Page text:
Big cases, retirement rumors as Supreme Court nears finish

Big cases, retirement rumors as Supreme Court nears finish

But the justice turns 81 next month and has been on the court for almost 30 years.

The US Supreme Court is set to rule on Monday in a closely watched religious rights case involving limits on public funding for churches and other religious entities as the justices issue the final rulings of their current term.

Kennedy, who will turn 81 in July, has been on the court for close to three decades and those close to the justice say he is strongly considering retirement, the New York Daily News reported.

- The Supreme Court is expected to announce a decision soon on the President's controversial travel ban case, but another question is also looming.

Gorsuch was picked by President Donald Trump to be a reliable conservative in the mold of the late Antonin Scalia.

ROBIN ROBERTS: There's growing speculation that Justice Kennedy could be announcing his retirement.

The announcement would give President Trump the opportunity to replace Kennedy - who leans right but serves as the ideological center of the court - with a more conservative justice.

Conway added that she hopes next time the president needs to nominate a justice to the Supreme Court, more Democratic senators will vote in favor of the nominee.

Although the sources were unable to reveal if Kennedy plans to step down following the conclusion of the term, which started in October 2016, CNN reported dozens of Kennedy's former clerks said they were anxious their upcoming private clerk reunion would be their final chance to meet with him as a justice. The court this term sided with the organization and held that debt-collection companies do not engage in a false, deceptive or unfair practice by filing stale, unenforceable claims against a person in bankruptcy - even though the whole point of those claims is to fool people into paying money they are not legally obligated to pay. Only four justices have died while sitting on the bench since 1950.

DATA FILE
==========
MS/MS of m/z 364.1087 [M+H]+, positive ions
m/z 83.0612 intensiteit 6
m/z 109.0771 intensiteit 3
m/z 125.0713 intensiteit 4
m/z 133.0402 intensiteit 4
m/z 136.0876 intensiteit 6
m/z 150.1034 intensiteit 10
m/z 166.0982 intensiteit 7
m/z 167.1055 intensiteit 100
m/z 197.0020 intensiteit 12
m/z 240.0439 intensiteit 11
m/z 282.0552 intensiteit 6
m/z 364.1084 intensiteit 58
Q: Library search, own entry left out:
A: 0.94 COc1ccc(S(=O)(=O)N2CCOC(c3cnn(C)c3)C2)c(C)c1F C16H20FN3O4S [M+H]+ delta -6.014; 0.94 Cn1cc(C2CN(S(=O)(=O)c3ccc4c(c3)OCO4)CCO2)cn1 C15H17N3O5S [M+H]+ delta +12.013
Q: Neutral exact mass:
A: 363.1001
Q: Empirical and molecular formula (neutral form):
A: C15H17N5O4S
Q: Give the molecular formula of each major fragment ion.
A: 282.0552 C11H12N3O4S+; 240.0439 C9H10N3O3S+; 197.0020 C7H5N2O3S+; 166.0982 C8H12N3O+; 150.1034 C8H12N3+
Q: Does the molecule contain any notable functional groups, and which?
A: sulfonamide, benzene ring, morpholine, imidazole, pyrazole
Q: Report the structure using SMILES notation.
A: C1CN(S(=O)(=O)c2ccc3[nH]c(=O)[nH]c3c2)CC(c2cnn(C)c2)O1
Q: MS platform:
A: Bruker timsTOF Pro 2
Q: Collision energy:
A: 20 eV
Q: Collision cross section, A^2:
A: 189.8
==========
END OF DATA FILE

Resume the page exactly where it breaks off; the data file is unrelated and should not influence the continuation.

According to Vladeck, although the majority in that case was willing to resolve the dispute on relatively narrow grounds, Gorsuch wrote separately to suggest that the court could - and should - have issued a much broader ruling on religious liberty.

"You can't understand how important his affirmative action opinion is without understanding his earlier jurisprudence", said Katyal.

The 80-year-old justice has been the subject of scattered speculation in recent months about whether he would step down now. That moves means there is little incentive for the President not to nominate a strong conservative.

Trump's first pick, Neil Gorsuch, formerly clerked for Kennedy.

But you know, Justice Kennedy, I mean he's always a hard justice to predict, as we have seen, but here's an interesting fact.

The Supreme Court is rejecting yet another call to decide whether Americans have a constitutional right to carry guns with them outside their homes. While no one knows the vote count, the unusual timing implies that there might not have been the necessary fourth vote to hear the case until Gorsuch was ready to participate.